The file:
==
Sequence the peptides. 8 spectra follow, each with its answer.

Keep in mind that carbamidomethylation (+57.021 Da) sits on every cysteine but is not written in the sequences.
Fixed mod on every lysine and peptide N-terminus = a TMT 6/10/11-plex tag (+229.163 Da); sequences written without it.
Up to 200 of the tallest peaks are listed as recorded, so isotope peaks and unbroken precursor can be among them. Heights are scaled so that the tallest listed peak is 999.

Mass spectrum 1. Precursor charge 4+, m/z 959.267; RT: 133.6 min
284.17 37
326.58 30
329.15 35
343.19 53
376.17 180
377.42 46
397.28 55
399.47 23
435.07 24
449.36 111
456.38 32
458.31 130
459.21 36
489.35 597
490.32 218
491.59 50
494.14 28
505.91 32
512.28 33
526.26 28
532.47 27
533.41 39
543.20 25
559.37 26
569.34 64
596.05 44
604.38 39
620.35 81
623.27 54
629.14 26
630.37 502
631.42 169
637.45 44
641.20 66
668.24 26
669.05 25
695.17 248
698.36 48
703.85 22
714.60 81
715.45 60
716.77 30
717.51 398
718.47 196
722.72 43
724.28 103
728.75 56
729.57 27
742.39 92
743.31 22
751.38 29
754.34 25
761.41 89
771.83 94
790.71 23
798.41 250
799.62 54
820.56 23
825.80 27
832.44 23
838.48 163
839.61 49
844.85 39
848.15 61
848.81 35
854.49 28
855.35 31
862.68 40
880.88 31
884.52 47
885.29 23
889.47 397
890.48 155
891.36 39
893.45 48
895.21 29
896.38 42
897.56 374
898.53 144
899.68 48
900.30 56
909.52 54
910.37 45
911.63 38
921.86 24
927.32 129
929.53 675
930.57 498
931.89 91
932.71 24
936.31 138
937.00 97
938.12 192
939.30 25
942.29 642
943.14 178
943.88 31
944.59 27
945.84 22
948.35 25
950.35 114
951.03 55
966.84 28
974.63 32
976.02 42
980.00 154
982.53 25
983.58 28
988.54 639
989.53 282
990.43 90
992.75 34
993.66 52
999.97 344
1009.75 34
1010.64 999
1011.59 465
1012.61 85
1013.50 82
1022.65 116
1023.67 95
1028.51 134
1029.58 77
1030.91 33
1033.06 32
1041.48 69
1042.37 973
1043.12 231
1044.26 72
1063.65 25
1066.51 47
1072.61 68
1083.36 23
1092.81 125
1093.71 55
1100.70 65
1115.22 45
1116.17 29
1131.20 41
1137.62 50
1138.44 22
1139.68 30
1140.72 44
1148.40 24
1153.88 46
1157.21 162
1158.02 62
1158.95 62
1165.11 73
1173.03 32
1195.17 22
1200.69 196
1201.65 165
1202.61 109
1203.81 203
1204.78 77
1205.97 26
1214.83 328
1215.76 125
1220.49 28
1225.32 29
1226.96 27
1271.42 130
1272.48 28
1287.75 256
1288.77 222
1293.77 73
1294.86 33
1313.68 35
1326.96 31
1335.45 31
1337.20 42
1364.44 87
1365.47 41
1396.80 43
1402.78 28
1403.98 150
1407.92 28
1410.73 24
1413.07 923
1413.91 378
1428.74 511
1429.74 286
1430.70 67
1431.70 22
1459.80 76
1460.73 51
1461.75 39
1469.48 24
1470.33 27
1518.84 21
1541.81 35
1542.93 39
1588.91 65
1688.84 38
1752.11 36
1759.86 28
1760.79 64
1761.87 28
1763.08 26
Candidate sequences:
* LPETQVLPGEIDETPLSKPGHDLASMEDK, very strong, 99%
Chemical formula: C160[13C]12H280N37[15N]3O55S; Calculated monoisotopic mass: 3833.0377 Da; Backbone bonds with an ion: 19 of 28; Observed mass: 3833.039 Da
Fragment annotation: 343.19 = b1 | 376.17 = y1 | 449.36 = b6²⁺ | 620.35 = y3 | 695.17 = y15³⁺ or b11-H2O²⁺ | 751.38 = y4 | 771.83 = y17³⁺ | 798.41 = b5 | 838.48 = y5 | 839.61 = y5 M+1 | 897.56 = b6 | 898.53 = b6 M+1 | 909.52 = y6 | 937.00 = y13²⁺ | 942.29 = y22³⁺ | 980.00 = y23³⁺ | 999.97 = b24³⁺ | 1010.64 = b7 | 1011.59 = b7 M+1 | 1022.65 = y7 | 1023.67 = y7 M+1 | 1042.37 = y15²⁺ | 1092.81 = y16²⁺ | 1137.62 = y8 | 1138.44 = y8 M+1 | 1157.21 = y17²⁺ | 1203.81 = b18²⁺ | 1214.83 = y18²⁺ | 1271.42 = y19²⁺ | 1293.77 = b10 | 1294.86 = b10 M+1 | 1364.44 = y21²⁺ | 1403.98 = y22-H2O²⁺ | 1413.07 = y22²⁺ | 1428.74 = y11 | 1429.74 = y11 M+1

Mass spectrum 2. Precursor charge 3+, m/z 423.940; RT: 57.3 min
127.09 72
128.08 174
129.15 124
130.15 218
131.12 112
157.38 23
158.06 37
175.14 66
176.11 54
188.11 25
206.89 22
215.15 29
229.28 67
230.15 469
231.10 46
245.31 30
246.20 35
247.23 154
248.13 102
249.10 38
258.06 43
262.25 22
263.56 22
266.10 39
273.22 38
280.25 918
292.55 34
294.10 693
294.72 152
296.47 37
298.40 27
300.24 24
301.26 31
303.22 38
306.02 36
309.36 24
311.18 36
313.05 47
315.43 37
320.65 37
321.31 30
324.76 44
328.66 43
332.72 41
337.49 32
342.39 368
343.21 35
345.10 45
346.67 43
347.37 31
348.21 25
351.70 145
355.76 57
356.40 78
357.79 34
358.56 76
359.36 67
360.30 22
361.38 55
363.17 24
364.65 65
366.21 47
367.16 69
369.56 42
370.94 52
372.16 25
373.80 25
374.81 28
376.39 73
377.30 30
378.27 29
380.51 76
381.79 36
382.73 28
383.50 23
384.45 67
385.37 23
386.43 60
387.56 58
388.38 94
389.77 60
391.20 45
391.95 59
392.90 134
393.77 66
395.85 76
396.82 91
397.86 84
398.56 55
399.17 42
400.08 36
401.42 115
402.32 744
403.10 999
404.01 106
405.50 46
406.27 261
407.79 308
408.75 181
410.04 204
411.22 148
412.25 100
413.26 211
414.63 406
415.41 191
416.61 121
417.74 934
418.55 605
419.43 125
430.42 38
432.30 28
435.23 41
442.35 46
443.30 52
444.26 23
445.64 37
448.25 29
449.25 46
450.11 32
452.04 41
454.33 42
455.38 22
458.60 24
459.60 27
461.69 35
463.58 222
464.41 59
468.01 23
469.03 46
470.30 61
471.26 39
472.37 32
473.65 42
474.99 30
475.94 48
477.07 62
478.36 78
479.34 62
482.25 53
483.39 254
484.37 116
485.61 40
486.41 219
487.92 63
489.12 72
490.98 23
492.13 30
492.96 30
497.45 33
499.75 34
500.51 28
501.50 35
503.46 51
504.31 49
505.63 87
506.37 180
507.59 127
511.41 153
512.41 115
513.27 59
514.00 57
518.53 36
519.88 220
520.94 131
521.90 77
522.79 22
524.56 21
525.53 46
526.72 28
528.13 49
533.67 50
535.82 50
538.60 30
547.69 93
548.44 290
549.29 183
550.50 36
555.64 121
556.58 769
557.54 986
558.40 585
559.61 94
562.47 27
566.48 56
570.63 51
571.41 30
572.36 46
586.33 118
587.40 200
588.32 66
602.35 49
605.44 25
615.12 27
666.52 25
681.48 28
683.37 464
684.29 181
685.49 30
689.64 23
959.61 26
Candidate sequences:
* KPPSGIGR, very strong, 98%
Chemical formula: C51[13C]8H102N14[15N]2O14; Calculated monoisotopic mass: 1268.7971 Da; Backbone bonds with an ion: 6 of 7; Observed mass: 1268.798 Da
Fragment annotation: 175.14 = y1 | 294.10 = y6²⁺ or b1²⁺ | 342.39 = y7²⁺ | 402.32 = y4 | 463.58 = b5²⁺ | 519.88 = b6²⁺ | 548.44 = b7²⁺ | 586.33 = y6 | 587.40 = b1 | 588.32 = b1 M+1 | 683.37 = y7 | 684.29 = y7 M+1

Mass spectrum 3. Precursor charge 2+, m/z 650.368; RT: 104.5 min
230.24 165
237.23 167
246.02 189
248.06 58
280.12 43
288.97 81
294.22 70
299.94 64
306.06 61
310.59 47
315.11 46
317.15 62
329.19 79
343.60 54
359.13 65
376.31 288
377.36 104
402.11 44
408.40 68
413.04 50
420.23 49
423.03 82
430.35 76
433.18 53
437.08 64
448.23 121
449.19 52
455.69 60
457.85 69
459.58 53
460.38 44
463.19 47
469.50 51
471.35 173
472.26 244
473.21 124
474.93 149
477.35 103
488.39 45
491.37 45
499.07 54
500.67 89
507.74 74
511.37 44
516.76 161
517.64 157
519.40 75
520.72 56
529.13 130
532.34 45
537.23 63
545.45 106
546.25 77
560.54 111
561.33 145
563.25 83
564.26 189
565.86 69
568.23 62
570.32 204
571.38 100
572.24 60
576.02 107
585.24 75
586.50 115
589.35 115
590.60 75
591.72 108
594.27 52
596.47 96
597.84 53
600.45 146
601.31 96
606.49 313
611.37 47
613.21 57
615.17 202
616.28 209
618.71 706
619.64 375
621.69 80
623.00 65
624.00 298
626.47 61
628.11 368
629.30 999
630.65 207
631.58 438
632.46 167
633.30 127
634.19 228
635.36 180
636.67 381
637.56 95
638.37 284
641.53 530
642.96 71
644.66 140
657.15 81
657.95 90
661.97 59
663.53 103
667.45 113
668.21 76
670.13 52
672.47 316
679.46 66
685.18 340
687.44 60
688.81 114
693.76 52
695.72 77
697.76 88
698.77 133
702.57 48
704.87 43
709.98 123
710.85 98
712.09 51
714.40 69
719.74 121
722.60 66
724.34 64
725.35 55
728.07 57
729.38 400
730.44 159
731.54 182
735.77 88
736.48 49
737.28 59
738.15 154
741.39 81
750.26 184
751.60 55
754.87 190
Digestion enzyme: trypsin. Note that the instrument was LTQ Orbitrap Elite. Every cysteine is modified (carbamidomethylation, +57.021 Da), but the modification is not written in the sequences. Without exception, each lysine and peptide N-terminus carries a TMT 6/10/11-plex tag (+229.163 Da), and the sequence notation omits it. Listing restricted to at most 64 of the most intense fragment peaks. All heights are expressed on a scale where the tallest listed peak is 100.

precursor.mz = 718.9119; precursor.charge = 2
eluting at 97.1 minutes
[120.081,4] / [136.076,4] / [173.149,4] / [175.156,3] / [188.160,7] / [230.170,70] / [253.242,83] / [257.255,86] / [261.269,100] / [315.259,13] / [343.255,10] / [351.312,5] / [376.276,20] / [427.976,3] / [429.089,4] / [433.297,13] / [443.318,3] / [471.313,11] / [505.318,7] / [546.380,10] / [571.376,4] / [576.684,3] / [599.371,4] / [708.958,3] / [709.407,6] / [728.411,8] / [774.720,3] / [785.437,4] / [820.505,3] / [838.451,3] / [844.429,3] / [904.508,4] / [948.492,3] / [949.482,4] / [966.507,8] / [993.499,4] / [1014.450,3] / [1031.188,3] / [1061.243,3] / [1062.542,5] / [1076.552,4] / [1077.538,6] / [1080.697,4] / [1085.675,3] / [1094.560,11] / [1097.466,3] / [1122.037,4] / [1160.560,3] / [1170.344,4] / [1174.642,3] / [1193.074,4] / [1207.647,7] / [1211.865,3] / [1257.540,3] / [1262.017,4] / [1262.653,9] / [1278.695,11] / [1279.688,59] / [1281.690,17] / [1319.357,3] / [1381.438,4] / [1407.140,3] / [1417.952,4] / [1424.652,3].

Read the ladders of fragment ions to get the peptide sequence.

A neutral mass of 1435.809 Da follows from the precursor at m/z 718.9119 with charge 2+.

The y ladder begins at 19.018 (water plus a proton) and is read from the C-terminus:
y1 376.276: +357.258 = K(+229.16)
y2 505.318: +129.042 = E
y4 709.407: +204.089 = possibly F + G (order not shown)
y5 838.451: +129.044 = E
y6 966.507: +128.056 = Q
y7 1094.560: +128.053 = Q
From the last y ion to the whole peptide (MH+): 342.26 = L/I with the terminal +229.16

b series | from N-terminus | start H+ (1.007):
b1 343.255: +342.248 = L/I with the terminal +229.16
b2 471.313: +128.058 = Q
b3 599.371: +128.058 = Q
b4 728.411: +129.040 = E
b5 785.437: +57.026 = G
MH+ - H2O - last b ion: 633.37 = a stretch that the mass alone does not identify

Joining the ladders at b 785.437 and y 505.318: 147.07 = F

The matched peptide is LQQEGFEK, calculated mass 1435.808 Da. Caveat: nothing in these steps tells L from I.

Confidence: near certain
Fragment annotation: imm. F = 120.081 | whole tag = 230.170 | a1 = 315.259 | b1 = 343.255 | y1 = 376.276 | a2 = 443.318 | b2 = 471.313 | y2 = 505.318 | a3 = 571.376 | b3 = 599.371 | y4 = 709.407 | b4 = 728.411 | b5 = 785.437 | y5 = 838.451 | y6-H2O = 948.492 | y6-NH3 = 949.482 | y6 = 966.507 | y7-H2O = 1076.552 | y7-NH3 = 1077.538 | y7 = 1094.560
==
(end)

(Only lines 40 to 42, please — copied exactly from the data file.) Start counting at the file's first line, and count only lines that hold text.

668.24 26
669.05 25
695.17 248